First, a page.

The Batmobile consists of two flavors put into one sexy package. First off, the traditional role: The Bat-car. It’s fast and gets you around. You’ll need some time until you’ve mastered the steering, but once you do, it’s the fastest option to get from point A to point B. I suspect that Rocksteady is using some sort of guided steering, which makes it feel rather awkward at first, but I never really had any problems with it besides one instance that we’ll discuss shortly. The most offensive thing about it is the engine sound. It’s like a mid 90’s Honda Civic motor stuck into a modern supercar.Depending on controller configuration, pressing/holding a button switches you into mode of operation #2: The Bat-Tank. That thing is a beast …on a vegan diet. Keeping with the spirit of Batman, you are of course not allowed to kill. Thank god the Arkham Knight is so technically advanced and uses remote controlled tank drones. Why he never thought about strapping some goons on those tanks remains a mystery.
I wonder how Batman would have handled that situation, if he couldn't just blow up the tanks.
It’s a fun, mindless, almost zen inducing game play loop every now and then, breaking up the “monotony” of punching bad guys, but tends to outstay its welcome. Especially later on, when you deal with up to 50 enemy tanks, spawning in waves. At this point, it would have needed some deeper mechanics. And don’t get me started on the stupidity of the pseudo-stealth “boss fights” you have with that thing. It’s fun once, not 3 or 4 times.
But that alone possibly can’t be where the frustration about the Batmobile stems from, right? No, most people would probably still be fine with that. The real problem is that it’s everywhere, often feeling shoehorned in. You use the tank for platforming puzzles. Do I need to say more? It also doesn’t help that the worst parts in the game all happen while you are behind the wheel.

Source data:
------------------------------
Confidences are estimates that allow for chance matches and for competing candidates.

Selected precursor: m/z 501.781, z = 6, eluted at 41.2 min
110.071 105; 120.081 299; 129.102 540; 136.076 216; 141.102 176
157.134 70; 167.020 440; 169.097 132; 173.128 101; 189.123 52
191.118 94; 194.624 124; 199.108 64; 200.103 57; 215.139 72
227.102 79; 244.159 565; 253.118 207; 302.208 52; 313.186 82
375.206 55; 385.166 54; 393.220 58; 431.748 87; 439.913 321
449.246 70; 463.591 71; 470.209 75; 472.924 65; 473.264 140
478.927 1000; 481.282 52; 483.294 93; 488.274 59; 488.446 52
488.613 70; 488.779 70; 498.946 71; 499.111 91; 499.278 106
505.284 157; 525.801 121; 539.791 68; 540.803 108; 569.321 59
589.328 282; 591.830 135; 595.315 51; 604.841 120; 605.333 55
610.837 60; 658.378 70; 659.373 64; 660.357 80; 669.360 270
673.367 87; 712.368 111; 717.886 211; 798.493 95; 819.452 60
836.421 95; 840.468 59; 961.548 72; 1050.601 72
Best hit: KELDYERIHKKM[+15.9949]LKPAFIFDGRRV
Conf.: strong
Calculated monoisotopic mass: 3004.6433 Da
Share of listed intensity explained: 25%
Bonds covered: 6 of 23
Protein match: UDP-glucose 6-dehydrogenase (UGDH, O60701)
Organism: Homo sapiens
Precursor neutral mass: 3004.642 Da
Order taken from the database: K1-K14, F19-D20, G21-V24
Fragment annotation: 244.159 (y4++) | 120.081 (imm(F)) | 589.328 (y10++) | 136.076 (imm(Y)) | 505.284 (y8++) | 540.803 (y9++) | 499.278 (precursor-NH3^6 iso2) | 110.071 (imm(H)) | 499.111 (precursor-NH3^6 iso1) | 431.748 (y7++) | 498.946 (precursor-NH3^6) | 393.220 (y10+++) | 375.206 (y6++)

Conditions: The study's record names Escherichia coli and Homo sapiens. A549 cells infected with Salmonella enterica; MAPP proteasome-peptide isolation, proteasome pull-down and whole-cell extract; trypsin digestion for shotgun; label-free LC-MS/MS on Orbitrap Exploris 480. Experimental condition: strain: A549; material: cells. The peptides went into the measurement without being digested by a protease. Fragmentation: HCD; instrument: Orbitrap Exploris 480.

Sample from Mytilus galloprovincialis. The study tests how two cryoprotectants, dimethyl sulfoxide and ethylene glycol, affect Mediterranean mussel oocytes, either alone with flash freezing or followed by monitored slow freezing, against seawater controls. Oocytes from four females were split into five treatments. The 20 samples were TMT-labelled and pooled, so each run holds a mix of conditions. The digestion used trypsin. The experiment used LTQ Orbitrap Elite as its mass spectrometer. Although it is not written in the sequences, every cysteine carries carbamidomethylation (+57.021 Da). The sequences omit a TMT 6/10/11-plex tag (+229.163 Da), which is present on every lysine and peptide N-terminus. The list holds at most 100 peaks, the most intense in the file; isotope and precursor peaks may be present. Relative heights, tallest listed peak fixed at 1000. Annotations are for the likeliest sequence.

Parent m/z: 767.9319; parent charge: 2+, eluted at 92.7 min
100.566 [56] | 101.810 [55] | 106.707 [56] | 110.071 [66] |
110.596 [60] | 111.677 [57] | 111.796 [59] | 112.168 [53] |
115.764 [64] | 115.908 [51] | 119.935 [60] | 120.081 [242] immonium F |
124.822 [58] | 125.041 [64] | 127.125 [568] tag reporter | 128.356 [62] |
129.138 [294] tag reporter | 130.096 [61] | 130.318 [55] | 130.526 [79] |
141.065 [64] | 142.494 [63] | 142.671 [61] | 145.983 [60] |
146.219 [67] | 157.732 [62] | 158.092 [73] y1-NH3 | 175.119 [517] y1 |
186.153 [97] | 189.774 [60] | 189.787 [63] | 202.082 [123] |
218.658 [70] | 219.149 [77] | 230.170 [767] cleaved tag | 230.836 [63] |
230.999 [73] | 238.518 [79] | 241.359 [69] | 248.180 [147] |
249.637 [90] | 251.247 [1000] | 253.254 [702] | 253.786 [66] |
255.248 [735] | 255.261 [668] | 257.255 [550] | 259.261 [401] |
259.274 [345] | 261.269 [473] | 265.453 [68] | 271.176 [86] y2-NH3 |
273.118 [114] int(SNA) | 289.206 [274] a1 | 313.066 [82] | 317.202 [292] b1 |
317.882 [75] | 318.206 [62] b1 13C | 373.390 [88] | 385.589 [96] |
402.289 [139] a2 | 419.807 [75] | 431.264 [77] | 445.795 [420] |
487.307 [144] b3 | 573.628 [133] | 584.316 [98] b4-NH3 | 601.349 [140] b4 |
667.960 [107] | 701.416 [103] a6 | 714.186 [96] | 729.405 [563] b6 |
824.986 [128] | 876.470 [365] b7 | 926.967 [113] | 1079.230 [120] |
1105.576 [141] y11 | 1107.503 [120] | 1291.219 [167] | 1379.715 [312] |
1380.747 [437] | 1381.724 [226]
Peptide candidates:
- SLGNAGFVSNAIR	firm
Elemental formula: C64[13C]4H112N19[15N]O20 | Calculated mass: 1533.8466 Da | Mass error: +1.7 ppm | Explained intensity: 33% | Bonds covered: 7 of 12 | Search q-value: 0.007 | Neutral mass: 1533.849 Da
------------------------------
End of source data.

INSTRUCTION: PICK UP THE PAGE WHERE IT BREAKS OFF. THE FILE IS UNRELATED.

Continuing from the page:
Not sure if Rocksteady planned for things like this, but it's still great if you pull it off.
It’s not all bad however. Again, driving works well, the change of perspective is nice (would have loved a real cockpit view though), tank combat is fun every now and then, there are some fun riddles and challenges revolving around it, and you will experience some great scripted and emergent gameplay moments thanks to it.
The FEAR takedowns are new to the series and allow you to take out multiple opponents. Nobody knows how they work, but the guy at the end shows that quantum physics are probably involved somehow.
It’s not the best entry in the series, but still the second best Batman game ever. Full recommendation from me.
For a more in-depth analysis of the gameplay mechanics and an opposite point of view, make sure to hop by Cody’s review.